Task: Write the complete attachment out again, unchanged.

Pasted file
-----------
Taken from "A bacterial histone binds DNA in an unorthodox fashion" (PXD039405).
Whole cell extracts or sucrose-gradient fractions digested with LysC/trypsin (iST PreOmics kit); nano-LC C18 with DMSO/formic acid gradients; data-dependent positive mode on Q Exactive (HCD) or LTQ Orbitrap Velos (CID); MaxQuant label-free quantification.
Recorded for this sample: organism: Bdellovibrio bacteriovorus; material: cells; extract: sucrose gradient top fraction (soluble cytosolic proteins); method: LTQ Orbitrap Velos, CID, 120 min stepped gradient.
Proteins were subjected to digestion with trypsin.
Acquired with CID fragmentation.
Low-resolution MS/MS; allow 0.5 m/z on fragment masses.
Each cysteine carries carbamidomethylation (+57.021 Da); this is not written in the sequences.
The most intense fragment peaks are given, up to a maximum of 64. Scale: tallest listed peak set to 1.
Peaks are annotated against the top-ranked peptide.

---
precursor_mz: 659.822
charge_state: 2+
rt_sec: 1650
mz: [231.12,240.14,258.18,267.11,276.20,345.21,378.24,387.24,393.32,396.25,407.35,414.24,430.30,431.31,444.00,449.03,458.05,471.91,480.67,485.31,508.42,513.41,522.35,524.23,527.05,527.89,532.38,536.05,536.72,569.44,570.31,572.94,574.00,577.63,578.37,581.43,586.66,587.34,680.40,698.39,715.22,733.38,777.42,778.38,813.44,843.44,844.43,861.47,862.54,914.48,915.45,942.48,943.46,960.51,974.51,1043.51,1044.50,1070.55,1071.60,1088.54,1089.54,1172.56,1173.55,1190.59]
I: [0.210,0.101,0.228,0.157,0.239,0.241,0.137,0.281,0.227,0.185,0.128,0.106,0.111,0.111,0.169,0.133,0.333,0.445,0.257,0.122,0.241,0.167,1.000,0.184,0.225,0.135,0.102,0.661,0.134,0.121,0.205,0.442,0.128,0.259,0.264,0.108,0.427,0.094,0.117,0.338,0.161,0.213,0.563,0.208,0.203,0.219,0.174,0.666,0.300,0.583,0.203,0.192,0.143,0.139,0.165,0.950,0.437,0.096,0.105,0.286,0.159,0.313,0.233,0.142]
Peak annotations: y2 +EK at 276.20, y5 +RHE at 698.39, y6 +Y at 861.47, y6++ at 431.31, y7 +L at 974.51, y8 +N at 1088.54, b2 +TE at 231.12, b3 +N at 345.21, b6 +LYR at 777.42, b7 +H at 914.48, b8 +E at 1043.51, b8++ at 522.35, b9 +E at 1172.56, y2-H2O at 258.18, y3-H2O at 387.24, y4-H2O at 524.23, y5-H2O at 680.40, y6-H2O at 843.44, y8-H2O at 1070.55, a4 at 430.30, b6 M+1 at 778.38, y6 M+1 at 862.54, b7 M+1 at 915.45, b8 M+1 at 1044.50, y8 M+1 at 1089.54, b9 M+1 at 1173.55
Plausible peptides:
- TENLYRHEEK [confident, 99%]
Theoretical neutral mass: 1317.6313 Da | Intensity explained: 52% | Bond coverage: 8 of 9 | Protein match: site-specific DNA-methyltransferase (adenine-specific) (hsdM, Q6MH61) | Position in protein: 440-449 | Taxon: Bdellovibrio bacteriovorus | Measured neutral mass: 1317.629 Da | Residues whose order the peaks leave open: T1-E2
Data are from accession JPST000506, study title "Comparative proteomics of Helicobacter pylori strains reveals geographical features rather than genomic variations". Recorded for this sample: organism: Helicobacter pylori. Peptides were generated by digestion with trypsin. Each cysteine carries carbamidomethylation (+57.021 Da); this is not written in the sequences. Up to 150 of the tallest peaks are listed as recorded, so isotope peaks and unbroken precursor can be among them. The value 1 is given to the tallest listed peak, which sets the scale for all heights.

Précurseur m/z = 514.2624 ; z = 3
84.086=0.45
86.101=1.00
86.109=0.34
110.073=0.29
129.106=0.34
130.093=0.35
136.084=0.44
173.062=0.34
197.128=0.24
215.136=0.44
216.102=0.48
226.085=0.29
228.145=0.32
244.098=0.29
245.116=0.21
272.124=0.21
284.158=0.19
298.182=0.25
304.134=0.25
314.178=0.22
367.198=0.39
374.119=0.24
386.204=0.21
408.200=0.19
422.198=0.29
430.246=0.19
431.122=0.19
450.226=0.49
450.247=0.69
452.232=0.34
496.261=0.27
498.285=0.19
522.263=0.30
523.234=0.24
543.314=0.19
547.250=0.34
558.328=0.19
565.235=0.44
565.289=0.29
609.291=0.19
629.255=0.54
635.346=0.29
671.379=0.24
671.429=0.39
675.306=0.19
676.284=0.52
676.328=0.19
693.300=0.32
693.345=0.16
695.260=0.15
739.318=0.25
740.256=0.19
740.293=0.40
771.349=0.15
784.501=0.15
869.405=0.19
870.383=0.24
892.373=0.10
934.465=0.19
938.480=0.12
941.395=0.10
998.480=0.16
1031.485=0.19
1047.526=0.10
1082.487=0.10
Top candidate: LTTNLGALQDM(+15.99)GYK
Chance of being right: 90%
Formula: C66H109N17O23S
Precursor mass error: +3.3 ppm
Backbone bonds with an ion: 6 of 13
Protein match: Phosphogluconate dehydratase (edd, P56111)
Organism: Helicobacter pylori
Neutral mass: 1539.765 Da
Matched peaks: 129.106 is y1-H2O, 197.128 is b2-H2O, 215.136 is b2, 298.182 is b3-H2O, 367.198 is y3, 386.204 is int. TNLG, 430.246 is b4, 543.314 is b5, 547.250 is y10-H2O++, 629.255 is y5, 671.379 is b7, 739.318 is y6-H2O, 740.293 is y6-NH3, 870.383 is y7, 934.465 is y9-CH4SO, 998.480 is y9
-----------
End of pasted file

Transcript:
Taken from "A bacterial histone binds DNA in an unorthodox fashion" (PXD039405).
Whole cell extracts or sucrose-gradient fractions digested with LysC/trypsin (iST PreOmics kit); nano-LC C18 with DMSO/formic acid gradients; data-dependent positive mode on Q Exactive (HCD) or LTQ Orbitrap Velos (CID); MaxQuant label-free quantification.
Recorded for this sample: organism: Bdellovibrio bacteriovorus; material: cells; extract: sucrose gradient top fraction (soluble cytosolic proteins); method: LTQ Orbitrap Velos, CID, 120 min stepped gradient.
Proteins were subjected to digestion with trypsin.
Acquired with CID fragmentation.
Low-resolution MS/MS; allow 0.5 m/z on fragment masses.
Each cysteine carries carbamidomethylation (+57.021 Da); this is not written in the sequences.
The most intense fragment peaks are given, up to a maximum of 64. Scale: tallest listed peak set to 1.
Peaks are annotated against the top-ranked peptide.

---
precursor_mz: 659.822
charge_state: 2+
rt_sec: 1650
mz: [231.12,240.14,258.18,267.11,276.20,345.21,378.24,387.24,393.32,396.25,407.35,414.24,430.30,431.31,444.00,449.03,458.05,471.91,480.67,485.31,508.42,513.41,522.35,524.23,527.05,527.89,532.38,536.05,536.72,569.44,570.31,572.94,574.00,577.63,578.37,581.43,586.66,587.34,680.40,698.39,715.22,733.38,777.42,778.38,813.44,843.44,844.43,861.47,862.54,914.48,915.45,942.48,943.46,960.51,974.51,1043.51,1044.50,1070.55,1071.60,1088.54,1089.54,1172.56,1173.55,1190.59]
I: [0.210,0.101,0.228,0.157,0.239,0.241,0.137,0.281,0.227,0.185,0.128,0.106,0.111,0.111,0.169,0.133,0.333,0.445,0.257,0.122,0.241,0.167,1.000,0.184,0.225,0.135,0.102,0.661,0.134,0.121,0.205,0.442,0.128,0.259,0.264,0.108,0.427,0.094,0.117,0.338,0.161,0.213,0.563,0.208,0.203,0.219,0.174,0.666,0.300,0.583,0.203,0.192,0.143,0.139,0.165,0.950,0.437,0.096,0.105,0.286,0.159,0.313,0.233,0.142]
Peak annotations: y2 +EK at 276.20, y5 +RHE at 698.39, y6 +Y at 861.47, y6++ at 431.31, y7 +L at 974.51, y8 +N at 1088.54, b2 +TE at 231.12, b3 +N at 345.21, b6 +LYR at 777.42, b7 +H at 914.48, b8 +E at 1043.51, b8++ at 522.35, b9 +E at 1172.56, y2-H2O at 258.18, y3-H2O at 387.24, y4-H2O at 524.23, y5-H2O at 680.40, y6-H2O at 843.44, y8-H2O at 1070.55, a4 at 430.30, b6 M+1 at 778.38, y6 M+1 at 862.54, b7 M+1 at 915.45, b8 M+1 at 1044.50, y8 M+1 at 1089.54, b9 M+1 at 1173.55
Plausible peptides:
- TENLYRHEEK [confident, 99%]
Theoretical neutral mass: 1317.6313 Da | Intensity explained: 52% | Bond coverage: 8 of 9 | Protein match: site-specific DNA-methyltransferase (adenine-specific) (hsdM, Q6MH61) | Position in protein: 440-449 | Taxon: Bdellovibrio bacteriovorus | Measured neutral mass: 1317.629 Da | Residues whose order the peaks leave open: T1-E2
Data are from accession JPST000506, study title "Comparative proteomics of Helicobacter pylori strains reveals geographical features rather than genomic variations". Recorded for this sample: organism: Helicobacter pylori. Peptides were generated by digestion with trypsin. Each cysteine carries carbamidomethylation (+57.021 Da); this is not written in the sequences. Up to 150 of the tallest peaks are listed as recorded, so isotope peaks and unbroken precursor can be among them. The value 1 is given to the tallest listed peak, which sets the scale for all heights.

Précurseur m/z = 514.2624 ; z = 3
84.086=0.45
86.101=1.00
86.109=0.34
110.073=0.29
129.106=0.34
130.093=0.35
136.084=0.44
173.062=0.34
197.128=0.24
215.136=0.44
216.102=0.48
226.085=0.29
228.145=0.32
244.098=0.29
245.116=0.21
272.124=0.21
284.158=0.19
298.182=0.25
304.134=0.25
314.178=0.22
367.198=0.39
374.119=0.24
386.204=0.21
408.200=0.19
422.198=0.29
430.246=0.19
431.122=0.19
450.226=0.49
450.247=0.69
452.232=0.34
496.261=0.27
498.285=0.19
522.263=0.30
523.234=0.24
543.314=0.19
547.250=0.34
558.328=0.19
565.235=0.44
565.289=0.29
609.291=0.19
629.255=0.54
635.346=0.29
671.379=0.24
671.429=0.39
675.306=0.19
676.284=0.52
676.328=0.19
693.300=0.32
693.345=0.16
695.260=0.15
739.318=0.25
740.256=0.19
740.293=0.40
771.349=0.15
784.501=0.15
869.405=0.19
870.383=0.24
892.373=0.10
934.465=0.19
938.480=0.12
941.395=0.10
998.480=0.16
1031.485=0.19
1047.526=0.10
1082.487=0.10
Top candidate: LTTNLGALQDM(+15.99)GYK
Chance of being right: 90%
Formula: C66H109N17O23S
Precursor mass error: +3.3 ppm
Backbone bonds with an ion: 6 of 13
Protein match: Phosphogluconate dehydratase (edd, P56111)
Organism: Helicobacter pylori
Neutral mass: 1539.765 Da
Matched peaks: 129.106 is y1-H2O, 197.128 is b2-H2O, 215.136 is b2, 298.182 is b3-H2O, 367.198 is y3, 386.204 is int. TNLG, 430.246 is b4, 543.314 is b5, 547.250 is y10-H2O++, 629.255 is y5, 671.379 is b7, 739.318 is y6-H2O, 740.293 is y6-NH3, 870.383 is y7, 934.465 is y9-CH4SO, 998.480 is y9